A Book Worth Reading: The Hunger Games

I am not one for ‘fads‘, ‘trends‘, ‘reality TV‘ or mass hysteria. I just do my own thing.

But occasionally, I manage to pull myself onto the pop culture bandwagon and get wrapped up in the current obsession du jour:

Example One: Reading the first Harry Potter book when I was 11 and waiting whole-heartedly for my letter from Hogwarts.

Example Two: Believing when I was nine years old that once I turned fourteen, a purple cat would come and tell me I was Sailor Moon. Really bummed this one didn’t happen by the way…

Example Three: Going to see Lord of the Rings at midnight… three years in a row.

And now…

Example Four: I am eagerly waiting for the Hunger Games movie (with midnight showing and nail polish collection) ever since I finished the Hunger Games book earlier this week.

Firstly, what a fast read! I had the whole thing done in only a few days and I mostly read it on my 20 minute commute.

Secondly, despite the ‘young adult’ tag-line, I couldn’t help but enjoy the stories, the characters and the theme of survival.

If you havent read this book, give it a try. As someone who spurns bandwagons, I can tell you it is worth at least a majority of the hype.

My favorite quote:

“Destroying things is much easier than making them.”

And it is so true. This is actually something I have spent a lot of time ruminating on. Ian and I are working towards making our lives more sustainable (though my shopping habit inhibits this quite a bit) but it can be hard. It’s so much easier to destroy the world than to live in harmony with it. Secretly, Ian and I are planning to move off to a farm in a few years to start growing our own food and work towards our mutual goal of a zero-energy home. We are a ways off from that right now but last summer we started an indoor garden in our apartment and just this last week we started indoor composting (complete with 1,000 new red wiggling family members). I’ll be sure to post pictures soon.

What are your pop-culture indulgences?

Ashley

A Book Worth Reading: Heinlein’s The Moon is A Harsh Mistress

Robert Heinlein's The Moon is a Harsh Mistress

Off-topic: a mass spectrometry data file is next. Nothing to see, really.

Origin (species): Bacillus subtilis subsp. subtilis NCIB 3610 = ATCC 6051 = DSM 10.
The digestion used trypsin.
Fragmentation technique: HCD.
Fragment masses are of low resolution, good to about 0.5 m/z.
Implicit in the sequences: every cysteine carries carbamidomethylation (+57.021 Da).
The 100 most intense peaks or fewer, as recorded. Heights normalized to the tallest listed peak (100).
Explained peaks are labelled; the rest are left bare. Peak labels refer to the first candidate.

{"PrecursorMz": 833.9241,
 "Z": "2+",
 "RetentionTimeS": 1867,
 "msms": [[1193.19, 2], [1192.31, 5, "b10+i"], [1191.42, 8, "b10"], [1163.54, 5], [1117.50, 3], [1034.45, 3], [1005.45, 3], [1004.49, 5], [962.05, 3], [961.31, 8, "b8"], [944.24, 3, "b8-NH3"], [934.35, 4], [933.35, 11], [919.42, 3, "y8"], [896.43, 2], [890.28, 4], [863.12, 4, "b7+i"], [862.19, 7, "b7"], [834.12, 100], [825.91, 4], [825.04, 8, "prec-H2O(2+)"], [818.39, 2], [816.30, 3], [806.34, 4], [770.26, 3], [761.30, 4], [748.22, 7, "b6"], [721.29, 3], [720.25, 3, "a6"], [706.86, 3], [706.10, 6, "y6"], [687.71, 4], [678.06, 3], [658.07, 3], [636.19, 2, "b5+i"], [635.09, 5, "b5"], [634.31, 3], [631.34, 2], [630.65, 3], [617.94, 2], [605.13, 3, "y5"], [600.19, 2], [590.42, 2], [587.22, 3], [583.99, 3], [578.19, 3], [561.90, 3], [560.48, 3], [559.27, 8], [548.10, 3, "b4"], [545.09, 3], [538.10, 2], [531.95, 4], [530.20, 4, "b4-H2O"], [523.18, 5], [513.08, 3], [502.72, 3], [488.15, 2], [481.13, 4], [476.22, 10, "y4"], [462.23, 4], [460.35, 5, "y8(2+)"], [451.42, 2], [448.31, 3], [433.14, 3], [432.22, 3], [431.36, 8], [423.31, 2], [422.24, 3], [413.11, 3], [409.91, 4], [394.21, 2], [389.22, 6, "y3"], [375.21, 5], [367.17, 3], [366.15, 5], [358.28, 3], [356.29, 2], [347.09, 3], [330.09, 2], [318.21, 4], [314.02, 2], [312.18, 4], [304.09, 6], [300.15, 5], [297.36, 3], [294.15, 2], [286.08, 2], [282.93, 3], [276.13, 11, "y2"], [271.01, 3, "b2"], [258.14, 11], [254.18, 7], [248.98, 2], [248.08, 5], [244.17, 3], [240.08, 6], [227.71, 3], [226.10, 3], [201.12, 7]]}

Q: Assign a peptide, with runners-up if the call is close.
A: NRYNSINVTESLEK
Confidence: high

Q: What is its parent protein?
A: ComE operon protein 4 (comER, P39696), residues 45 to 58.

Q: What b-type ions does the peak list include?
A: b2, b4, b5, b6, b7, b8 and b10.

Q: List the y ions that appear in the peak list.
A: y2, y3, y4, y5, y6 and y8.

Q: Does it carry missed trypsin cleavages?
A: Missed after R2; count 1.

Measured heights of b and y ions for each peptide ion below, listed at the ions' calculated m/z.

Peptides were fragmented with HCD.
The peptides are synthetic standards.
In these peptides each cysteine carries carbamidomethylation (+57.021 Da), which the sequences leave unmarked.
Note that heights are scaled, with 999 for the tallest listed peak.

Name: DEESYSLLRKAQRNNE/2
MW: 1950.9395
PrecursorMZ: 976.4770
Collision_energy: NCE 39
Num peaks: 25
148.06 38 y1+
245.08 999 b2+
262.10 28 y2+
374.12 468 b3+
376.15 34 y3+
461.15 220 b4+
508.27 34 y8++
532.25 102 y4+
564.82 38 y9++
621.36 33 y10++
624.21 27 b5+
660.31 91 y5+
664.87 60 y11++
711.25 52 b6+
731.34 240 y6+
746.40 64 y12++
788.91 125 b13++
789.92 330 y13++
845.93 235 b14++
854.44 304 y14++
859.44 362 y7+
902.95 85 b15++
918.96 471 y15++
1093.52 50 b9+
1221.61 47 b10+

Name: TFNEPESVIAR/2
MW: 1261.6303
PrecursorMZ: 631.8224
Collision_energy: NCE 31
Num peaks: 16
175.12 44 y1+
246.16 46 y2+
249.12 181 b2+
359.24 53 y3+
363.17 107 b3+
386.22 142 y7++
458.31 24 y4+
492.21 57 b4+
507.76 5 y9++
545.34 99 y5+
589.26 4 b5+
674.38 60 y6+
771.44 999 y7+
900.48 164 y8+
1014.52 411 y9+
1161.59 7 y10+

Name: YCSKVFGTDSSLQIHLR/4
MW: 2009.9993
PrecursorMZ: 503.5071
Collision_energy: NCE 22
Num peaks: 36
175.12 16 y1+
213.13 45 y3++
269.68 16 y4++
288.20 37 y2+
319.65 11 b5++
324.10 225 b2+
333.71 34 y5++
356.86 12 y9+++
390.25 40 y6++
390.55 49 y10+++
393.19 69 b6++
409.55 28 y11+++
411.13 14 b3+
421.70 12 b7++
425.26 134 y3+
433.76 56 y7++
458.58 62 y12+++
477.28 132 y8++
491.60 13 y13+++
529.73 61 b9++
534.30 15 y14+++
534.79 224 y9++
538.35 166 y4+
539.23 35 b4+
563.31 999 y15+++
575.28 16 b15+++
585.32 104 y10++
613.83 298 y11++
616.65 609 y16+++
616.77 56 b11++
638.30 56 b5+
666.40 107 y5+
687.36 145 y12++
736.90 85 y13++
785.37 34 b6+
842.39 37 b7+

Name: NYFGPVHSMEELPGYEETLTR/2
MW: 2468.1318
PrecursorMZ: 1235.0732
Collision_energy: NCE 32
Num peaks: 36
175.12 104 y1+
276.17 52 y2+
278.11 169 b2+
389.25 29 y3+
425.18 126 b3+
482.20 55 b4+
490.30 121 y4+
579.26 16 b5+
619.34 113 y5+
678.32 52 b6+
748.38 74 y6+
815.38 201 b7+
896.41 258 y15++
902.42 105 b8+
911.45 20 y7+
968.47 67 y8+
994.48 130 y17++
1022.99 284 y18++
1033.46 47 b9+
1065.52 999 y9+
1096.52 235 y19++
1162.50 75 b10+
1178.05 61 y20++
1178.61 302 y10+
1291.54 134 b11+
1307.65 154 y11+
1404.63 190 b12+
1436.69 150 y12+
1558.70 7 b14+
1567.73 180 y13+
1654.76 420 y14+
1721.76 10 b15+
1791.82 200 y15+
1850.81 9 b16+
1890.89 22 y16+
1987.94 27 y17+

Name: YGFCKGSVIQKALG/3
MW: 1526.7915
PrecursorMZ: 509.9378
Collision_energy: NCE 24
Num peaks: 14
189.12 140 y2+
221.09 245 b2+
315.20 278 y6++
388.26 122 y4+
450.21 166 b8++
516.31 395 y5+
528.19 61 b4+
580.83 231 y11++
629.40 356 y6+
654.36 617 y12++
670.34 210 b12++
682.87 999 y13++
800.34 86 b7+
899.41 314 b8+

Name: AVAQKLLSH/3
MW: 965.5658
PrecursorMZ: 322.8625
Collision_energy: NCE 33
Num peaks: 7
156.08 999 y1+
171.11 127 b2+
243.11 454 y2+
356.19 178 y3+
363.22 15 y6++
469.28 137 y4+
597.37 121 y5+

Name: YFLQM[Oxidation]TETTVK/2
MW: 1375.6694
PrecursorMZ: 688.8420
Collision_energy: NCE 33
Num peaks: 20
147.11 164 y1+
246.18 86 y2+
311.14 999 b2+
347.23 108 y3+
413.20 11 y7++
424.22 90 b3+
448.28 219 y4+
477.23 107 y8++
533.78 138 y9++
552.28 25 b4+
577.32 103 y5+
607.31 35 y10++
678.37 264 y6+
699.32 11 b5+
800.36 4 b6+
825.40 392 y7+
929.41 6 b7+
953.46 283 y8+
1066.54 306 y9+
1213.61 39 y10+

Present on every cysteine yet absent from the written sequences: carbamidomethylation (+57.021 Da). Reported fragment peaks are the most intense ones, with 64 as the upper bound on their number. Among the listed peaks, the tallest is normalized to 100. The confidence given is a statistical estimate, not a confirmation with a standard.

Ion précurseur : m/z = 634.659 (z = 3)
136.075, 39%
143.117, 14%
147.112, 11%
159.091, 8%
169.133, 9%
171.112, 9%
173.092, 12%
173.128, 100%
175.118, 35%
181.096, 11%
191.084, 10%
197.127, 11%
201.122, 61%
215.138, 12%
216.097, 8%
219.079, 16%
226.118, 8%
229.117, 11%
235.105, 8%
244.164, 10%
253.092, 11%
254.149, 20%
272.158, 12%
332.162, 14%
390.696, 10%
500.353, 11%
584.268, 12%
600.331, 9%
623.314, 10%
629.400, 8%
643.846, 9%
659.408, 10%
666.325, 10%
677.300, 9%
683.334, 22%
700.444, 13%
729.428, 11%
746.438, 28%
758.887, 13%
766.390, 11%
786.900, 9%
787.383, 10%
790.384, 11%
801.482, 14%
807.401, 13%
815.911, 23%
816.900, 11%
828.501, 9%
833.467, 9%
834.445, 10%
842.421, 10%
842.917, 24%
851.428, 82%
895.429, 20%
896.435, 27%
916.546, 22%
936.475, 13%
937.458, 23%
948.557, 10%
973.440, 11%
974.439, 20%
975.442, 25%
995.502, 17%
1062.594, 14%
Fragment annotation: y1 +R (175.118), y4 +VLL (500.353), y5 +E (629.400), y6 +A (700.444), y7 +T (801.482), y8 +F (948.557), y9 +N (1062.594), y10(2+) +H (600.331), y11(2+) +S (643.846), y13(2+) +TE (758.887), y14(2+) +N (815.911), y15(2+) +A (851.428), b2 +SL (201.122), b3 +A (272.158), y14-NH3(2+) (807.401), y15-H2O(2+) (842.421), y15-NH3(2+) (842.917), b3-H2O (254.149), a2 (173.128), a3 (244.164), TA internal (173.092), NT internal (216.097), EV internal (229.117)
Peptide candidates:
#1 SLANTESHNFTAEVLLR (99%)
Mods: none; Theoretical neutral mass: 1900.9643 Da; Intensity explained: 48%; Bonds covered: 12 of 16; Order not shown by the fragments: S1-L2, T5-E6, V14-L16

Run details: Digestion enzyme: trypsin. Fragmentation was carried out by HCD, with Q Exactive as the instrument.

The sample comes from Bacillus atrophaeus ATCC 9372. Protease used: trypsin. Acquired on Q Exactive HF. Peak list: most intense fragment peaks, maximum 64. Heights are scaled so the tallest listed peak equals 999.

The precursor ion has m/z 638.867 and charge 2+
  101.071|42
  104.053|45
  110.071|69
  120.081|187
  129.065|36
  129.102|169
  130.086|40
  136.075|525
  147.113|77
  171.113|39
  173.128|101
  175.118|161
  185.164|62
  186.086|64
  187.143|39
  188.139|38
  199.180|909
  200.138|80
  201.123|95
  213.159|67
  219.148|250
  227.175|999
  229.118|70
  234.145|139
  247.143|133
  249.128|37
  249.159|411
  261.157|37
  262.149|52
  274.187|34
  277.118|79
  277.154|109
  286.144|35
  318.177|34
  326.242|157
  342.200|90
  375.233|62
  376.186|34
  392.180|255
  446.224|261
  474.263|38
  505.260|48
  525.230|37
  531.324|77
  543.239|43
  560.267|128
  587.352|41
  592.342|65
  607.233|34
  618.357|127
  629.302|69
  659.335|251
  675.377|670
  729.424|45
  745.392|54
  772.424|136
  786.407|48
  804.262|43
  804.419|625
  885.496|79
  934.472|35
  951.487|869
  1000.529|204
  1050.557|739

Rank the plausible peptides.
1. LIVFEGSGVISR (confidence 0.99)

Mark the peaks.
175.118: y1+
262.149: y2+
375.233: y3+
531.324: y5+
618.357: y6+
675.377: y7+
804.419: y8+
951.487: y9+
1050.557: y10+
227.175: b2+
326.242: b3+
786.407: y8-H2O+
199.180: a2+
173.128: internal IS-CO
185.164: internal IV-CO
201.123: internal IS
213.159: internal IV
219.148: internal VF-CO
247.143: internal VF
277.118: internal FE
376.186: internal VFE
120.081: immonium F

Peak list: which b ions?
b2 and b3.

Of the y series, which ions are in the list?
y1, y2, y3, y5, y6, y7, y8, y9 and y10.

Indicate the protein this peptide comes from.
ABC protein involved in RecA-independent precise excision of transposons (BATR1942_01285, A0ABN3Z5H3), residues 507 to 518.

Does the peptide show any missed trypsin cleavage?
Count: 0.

Remember when I made a resolution to read in 2012? Well, last week I finished my first book of the year and it was, in a word, unforgettable. I read Robert Heinlein’s The Moon is a Harsh Mistress (and got to check it off my Bucket List).

I have long been a fan of Robert Heinlein. He has an incredible ability to write ‘science fiction’ that is a ‘genre-free’ (technical term I just made-up) social, philosophical and physical commentary on humanity. If you haven’t read Heinlein before, I would suggest starting with Stranger in a Strange Land (yes, the one that influenced the ‘hippie generation’). My father had really enjoyed the book and so I read it on his recommendation. Stranger also happens to be the book that really brought Ian and I together.

When Ian read The Moon is a Harsh Mistress he sold it to me as “even better than Stranger“. Hard for me to believe, but I took a leap of faith and put reading Harsh Mistress on my Bucket List. The story is one of revolution and bureaucracy: Remarkably appropriate considering all of the unrest and protests we’ve seen here in Chicago.

My favorite quote:

“Must be a yearning deep in human heart to stop other people from doing as they please. Rules, laws — always for other fellow … was always something they hated to see neighbors doing. Stop them ‘for their own good’ — not because speaker claimed to be harmed by it.”

Though I think Stranger is still my favorite Heinlein, Harsh Mistress comes in as a close second. If you are looking for a book to move you and to challenge the way you view society and intelligence, give Harsh Mistress a shot.

What life-changing books have you read recently?

Ashley

Supplemental Reading:

Quotes from Heinlein’s The Moon Is A Harsh Mistress